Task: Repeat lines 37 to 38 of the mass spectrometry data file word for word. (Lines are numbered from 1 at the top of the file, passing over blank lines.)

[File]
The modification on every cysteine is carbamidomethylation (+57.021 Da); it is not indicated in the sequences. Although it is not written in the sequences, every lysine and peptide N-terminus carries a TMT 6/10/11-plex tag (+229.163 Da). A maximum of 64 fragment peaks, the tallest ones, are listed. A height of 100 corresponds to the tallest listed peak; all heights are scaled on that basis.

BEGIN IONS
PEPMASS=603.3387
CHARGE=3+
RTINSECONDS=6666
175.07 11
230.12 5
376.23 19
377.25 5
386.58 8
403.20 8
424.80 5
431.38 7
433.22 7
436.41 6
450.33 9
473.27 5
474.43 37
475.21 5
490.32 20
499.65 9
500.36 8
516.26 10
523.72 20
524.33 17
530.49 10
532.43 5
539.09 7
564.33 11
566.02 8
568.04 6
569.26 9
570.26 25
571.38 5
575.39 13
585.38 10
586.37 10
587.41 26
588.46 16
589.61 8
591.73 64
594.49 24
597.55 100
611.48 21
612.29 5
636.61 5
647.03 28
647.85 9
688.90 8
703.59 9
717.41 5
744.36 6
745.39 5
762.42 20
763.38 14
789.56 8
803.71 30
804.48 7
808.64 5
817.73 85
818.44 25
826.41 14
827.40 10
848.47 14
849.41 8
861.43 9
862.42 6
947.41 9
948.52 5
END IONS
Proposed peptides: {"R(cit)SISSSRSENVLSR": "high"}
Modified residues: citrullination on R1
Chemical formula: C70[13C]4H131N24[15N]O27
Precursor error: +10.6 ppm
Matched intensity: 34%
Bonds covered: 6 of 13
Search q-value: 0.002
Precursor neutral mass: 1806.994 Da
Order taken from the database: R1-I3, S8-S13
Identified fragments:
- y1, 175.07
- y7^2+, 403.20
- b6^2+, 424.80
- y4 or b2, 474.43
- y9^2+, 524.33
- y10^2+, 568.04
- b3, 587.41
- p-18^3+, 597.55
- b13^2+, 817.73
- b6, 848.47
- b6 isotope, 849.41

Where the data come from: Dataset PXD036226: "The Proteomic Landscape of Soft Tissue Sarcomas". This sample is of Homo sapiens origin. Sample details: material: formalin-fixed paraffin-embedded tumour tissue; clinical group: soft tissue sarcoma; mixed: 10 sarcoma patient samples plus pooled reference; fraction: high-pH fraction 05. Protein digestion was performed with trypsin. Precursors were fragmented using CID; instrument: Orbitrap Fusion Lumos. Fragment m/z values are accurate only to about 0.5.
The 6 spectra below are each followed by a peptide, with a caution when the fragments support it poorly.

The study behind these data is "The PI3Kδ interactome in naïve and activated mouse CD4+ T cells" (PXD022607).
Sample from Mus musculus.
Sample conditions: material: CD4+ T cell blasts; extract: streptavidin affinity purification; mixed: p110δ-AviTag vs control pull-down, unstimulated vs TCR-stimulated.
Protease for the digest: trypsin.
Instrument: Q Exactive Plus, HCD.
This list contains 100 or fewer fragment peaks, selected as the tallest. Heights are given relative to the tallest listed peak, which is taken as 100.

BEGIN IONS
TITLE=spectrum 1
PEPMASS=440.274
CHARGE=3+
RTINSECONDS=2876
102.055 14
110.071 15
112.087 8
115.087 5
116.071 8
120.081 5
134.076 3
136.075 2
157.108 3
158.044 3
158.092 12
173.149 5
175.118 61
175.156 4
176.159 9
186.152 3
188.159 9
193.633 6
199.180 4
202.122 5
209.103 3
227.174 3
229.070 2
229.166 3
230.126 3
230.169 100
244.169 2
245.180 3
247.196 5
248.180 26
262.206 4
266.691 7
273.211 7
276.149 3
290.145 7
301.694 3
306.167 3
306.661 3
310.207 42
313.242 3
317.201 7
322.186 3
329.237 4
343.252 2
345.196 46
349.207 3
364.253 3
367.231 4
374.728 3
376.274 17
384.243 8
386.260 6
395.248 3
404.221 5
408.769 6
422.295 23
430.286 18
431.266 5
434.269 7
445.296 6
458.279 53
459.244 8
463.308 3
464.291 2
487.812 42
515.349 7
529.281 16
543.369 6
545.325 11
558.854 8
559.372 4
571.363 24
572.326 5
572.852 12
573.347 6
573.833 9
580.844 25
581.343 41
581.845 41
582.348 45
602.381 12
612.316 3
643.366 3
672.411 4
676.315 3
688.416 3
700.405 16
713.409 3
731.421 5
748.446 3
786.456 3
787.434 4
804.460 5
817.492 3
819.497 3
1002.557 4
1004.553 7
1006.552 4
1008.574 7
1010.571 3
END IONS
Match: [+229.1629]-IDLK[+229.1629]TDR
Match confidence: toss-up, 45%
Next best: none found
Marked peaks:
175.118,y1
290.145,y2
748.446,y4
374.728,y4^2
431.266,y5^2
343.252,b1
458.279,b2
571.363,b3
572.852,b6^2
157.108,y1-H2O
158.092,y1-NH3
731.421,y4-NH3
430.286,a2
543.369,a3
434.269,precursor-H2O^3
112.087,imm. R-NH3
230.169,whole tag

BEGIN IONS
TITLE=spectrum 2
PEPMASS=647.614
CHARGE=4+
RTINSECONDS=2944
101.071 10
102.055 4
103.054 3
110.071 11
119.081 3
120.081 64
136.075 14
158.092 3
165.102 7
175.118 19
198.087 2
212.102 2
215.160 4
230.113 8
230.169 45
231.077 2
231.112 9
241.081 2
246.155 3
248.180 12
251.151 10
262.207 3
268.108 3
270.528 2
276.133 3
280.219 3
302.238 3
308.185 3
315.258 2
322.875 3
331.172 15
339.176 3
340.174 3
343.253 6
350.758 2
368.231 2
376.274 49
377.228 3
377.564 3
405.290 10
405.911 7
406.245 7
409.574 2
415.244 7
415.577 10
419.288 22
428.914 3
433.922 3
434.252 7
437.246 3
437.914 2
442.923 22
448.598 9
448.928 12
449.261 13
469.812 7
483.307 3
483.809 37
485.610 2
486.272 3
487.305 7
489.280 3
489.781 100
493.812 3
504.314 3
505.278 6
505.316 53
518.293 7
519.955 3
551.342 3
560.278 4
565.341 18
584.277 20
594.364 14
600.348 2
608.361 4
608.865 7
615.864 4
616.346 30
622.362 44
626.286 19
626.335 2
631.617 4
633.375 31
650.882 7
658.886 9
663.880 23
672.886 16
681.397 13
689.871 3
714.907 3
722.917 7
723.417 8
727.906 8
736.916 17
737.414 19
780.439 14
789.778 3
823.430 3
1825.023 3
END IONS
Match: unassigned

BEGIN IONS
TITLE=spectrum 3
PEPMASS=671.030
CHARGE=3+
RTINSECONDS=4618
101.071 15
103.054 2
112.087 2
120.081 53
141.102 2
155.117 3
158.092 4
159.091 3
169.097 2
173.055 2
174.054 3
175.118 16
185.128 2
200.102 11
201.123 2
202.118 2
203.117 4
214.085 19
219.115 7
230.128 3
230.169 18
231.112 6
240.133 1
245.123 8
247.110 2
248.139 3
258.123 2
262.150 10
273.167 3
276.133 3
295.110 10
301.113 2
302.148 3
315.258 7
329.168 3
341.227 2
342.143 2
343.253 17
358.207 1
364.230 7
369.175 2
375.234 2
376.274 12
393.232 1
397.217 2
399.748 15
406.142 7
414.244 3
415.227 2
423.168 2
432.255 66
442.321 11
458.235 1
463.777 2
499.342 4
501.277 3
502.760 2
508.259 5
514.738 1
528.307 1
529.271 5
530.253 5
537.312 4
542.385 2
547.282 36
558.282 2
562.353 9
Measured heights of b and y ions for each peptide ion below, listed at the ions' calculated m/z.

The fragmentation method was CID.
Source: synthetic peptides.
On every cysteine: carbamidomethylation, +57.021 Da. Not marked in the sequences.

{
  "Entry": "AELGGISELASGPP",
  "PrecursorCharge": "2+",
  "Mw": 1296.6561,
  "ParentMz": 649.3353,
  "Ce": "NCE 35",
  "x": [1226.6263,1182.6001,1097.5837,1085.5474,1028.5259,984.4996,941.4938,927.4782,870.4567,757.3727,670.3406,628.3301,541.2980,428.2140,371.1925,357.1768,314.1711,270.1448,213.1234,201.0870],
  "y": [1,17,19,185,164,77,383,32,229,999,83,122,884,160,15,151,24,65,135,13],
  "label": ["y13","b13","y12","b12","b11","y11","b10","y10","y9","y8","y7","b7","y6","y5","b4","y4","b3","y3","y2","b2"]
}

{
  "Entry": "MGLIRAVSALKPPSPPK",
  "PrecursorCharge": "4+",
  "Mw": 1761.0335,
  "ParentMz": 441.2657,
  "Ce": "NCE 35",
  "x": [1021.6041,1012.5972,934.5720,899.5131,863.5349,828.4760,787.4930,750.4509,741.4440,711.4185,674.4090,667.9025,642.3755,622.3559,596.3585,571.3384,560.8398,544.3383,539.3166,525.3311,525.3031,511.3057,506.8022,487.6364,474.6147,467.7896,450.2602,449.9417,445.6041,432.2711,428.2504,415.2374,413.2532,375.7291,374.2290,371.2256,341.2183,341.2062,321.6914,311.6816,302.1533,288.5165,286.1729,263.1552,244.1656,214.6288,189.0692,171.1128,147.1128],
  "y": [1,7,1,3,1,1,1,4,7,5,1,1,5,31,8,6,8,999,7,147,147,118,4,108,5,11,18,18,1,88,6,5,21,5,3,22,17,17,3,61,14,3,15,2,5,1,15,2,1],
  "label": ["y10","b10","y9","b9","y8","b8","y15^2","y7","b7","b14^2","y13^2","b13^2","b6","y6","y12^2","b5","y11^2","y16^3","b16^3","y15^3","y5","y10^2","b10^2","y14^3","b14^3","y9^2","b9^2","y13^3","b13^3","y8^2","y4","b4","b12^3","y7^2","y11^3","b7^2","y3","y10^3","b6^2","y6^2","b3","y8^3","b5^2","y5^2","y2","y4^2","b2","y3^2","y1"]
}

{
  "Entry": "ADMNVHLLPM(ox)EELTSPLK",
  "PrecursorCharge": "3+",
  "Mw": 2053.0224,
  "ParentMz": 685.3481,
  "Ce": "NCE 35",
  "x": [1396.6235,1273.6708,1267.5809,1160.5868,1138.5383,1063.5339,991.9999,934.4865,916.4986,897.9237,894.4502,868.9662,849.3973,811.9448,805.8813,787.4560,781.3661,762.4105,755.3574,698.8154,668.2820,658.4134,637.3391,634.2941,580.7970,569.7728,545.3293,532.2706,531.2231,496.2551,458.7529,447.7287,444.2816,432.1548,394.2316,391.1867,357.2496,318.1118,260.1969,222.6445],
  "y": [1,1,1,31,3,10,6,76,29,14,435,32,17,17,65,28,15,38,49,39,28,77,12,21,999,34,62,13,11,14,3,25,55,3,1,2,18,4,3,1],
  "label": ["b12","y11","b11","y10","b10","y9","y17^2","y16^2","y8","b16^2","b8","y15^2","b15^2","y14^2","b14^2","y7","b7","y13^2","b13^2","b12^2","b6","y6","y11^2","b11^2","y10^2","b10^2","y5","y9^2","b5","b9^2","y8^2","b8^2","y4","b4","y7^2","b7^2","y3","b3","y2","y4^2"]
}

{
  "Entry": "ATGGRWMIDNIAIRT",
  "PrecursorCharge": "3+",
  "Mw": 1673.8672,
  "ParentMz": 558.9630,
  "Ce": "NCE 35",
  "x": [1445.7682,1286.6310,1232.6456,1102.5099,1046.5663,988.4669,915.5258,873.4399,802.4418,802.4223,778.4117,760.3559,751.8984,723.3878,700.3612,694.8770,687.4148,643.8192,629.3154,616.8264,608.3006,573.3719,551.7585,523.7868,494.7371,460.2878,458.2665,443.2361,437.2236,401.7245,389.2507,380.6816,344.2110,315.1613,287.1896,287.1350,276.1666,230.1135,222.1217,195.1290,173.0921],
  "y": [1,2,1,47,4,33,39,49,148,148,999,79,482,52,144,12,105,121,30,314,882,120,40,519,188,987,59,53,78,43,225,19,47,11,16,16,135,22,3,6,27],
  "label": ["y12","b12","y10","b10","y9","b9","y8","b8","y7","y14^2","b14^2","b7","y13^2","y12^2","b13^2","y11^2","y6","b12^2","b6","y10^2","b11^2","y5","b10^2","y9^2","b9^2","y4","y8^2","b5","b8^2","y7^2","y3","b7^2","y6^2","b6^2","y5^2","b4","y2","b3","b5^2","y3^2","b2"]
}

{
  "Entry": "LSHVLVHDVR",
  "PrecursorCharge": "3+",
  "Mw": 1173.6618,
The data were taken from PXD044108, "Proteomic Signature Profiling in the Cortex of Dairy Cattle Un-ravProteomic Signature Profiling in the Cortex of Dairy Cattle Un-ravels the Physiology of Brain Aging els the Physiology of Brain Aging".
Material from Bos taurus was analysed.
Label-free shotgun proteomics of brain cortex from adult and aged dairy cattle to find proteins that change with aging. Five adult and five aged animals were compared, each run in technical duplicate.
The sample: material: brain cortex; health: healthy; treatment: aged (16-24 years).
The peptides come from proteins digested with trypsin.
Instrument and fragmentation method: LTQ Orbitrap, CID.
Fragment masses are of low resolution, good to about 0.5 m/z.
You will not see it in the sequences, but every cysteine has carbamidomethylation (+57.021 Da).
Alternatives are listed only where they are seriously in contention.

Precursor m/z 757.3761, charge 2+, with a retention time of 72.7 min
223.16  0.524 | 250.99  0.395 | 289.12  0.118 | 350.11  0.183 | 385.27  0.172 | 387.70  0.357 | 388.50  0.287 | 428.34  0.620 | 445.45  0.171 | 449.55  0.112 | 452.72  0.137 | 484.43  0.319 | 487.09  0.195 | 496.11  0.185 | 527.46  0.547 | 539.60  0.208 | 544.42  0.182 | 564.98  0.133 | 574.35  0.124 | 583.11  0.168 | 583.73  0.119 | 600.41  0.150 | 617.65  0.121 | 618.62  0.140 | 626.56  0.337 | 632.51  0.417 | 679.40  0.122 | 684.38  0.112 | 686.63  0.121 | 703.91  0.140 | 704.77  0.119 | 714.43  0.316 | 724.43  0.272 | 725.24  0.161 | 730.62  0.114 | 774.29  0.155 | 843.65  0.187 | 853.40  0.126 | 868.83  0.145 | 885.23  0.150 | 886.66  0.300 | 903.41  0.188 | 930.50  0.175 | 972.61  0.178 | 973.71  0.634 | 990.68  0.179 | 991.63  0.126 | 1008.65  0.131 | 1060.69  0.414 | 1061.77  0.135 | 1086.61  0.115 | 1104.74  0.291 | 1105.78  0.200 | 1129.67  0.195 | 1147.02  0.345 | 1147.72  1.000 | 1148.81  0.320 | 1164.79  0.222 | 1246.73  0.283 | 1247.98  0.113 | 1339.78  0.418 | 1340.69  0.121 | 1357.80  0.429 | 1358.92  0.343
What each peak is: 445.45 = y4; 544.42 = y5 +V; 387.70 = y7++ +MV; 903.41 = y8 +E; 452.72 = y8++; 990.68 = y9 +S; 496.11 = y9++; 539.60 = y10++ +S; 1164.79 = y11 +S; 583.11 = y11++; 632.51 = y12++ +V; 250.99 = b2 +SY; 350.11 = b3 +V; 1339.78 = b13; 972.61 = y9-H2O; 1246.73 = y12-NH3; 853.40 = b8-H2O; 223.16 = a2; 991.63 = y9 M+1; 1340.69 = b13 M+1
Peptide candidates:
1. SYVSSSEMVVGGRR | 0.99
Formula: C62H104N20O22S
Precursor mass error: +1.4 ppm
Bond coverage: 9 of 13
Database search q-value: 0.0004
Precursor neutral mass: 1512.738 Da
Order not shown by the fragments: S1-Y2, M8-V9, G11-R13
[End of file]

586.37 10
587.41 26